Hello and thank you for coming to our website. We appreciate the opportunity to help you with your questions. Mercury is extremely toxic, particularly if you don't know whether it is mixed with other materials. Mercury formed into compounds containing organic components (called "organomercury" compounds) can be fatal in tablespoon quantities. Mercury can become airborne, so make sure that you don't open the container without wearing a surgical or paint mask to avoid breathing any mercury vapors. Many people have old materials stored in their homes that weren't controlled at the time they purchased it and toxins are frequently found. I'm not sure whether in Texas you can legally sell the mercury you have without getting permits and involving the Environmental Protection Agency and/or whatever Texas department handles toxic materials. Most people who discover toxic material in their home are only concerned with safely disposing of it. I haven't heard of anyone trying to sell it before. Your best source to find out whether you can sell the mercury you have and the regulations involved in that sale is to contact metal recycling companies in your area and see if they will buy it or at least dispose of it for you. If you try to sell it overseas, you are going to be spending more money on getting government permits to ship a known toxin overseas and paying a delivery company to ship a hazardous material than you will be able to earn from selling it. I would have to check the import/export control list to determine whether mercury is allowed to be shipped out of the US. Also, since you found it, you can't provide any guarantees as to its purity or any other materials it may have been mixed with, which will make it harder to sell.
If you can sell it, a metal recycling company will give you the most money for the least investment of time and money. Given its toxicity, metal recycling companies may not be willing to deal with it at all. Even if you can get a metal recycling company to dispose of it for free, you are probably making a good deal. If the local metal recycling companies won't even take it for free, then you will have to deal with your local waste disposal facility and find out what it will take for them to dispose of it. Make sure that you don't let any of it out of the container, because if any mercury gets onto your property, you will have to either pay a hazardous material handling company to perform an official cleanup of the area, declare the mercury spill when you sell the house, or take the liability of not declaring a known hazard when you sell the house.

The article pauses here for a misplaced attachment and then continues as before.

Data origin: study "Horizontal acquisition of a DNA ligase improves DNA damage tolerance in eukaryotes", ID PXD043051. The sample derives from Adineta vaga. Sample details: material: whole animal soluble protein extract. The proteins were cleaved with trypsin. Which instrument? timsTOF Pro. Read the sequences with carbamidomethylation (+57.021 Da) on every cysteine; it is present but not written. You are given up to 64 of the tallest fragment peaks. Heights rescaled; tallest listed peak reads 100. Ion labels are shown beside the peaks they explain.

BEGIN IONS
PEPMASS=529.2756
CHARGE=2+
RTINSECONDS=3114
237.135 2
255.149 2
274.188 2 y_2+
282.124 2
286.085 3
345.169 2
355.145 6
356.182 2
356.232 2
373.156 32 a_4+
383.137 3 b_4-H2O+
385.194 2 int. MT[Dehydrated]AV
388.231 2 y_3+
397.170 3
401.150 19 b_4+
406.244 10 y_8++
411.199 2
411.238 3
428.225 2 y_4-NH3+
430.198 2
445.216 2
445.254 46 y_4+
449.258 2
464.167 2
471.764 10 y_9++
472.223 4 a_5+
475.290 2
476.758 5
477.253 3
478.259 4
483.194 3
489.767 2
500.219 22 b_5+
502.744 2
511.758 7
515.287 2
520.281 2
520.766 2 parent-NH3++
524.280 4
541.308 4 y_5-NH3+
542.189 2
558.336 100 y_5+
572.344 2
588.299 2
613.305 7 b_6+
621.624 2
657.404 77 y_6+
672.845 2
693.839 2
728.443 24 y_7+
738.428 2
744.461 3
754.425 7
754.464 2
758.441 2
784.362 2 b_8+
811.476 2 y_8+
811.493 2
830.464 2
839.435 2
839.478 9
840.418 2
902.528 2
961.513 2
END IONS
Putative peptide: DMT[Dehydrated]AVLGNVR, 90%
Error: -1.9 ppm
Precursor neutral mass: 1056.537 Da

Most people that find material like this when they purchase a house are more concerned with getting rid of the liability as quickly and cheaply as possible than they are about making any potential profit from it.
Contact the local metal recycling companies and they should be able to tell you about any local laws relevant to your situation, as well as knowing whether you can sell the mercury for profit.
I hope this helps. If you need any more information about this, please let me know. Make sure that you don't touch the mercury with your bare skin or breath any vapors.